Holidays can be a wonderful time for children, full of excitement, fun and joy. However, those of us who have or work with children with ASD know that the "spirit of the season" can easily feel more like the "chaos and unpredictability of the season." Help your child or student more easily transition to winter break and the holidays with our practical, research-based solutions for holiday coping and management.
Schedules and Social Narratives
Children with ASD often have difficulty processing auditory (or spoken) information. Additionally, they often thrive on routines and have difficulty when schedules are different. Holidays are naturally filled with disruptions to routines, so even positive changes or activities can feel overwhelming. Daily visual schedules allow a child to better process and understand what is going to happen on a given day. During the holidays, a visual schedule can become a child's anchor, providing a sense of calm and understanding. Make sure to highlight and specifically teach your child or student to pay particular attention to a change on the schedule. For students who like routines, being able to identify an upcoming change through a special symbol or word is important. Use social narratives and practice incorporating positive changes into a child's day to teach a student to better accept when changes are necessary.
All children eagerly await the holidays and the excitement that comes with them. Excitement can also lead to anxiety for children with ASD, who often have difficulty understanding the passage of time. Use weekly or monthly calendars to help your child anticipate upcoming activities and plans (travel, get-togethers, etc.). The visual support of a calendar lets your child know exactly when special events and changes are coming, and allows them a bit more peace of mind to enjoy each day of the season. A child can mark off each day to more clearly see the passage of time if needed.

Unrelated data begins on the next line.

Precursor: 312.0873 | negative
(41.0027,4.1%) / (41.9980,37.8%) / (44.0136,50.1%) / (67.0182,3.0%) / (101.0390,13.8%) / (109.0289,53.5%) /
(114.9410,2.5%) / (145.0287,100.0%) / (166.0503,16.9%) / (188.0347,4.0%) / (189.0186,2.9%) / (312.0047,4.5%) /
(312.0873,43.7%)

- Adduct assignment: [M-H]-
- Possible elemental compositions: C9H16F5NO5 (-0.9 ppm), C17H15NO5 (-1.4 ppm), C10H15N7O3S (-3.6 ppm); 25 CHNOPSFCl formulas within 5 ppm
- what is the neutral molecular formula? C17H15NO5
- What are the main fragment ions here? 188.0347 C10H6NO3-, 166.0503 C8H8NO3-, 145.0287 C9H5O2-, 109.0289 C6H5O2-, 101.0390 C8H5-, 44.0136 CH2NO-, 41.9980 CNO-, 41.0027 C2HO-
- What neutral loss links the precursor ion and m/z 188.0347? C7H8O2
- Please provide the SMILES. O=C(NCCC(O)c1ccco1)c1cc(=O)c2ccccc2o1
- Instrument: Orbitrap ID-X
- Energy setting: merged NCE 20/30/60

Checklists and Choice Boards
As children prepare for non-routine activities like those that happen around the holidays, having checklists to let them know exactly what will take place within an activity is a great strategy. For example, below is a picture checklist to show a child what will happen when he gets to the airport. Checklists give important information and details about expectations. Prepare a child by reviewing the checklist before the activity takes place. You can also use choice boards during waiting or unstructured times (waiting in the airport, traveling in the car or plane, or at an unfamiliar place). Choice boards give children a way to visually see all of the options available at a particular time and a sense of needed control in unknown situations.
Teaching Social Rules
Children with ASD often need direct instruction or specific teaching around social rules, particularly those around the holidays. Be sure to teach these rules using visual supports such as social narratives, scripts and visual reminders. Below are examples of ways to show a child how to appropriately respond when given a present at the holidays. As a teacher or a parent, think of other scenarios that can be socially difficult for your child. Other examples include expectations around holiday meals and other traditions, spending the night with relatives, or getting together with friends. Remember that the more preparation and work ahead of time, the better the chances that a child will be prepared and able to manage the situation. Also remember to prep family and friends for ways they can support a child in these sometimes difficult situations.
Build In Breaks
Holidays can be wonderful, but they can be stressful, not only for children but for all family members. Make sure that certain routines (bedtime, meals) remain in place as much as possible, and make sure your child can take needed breaks. Connections for Autism wishes all educators and families a wonderful holiday season!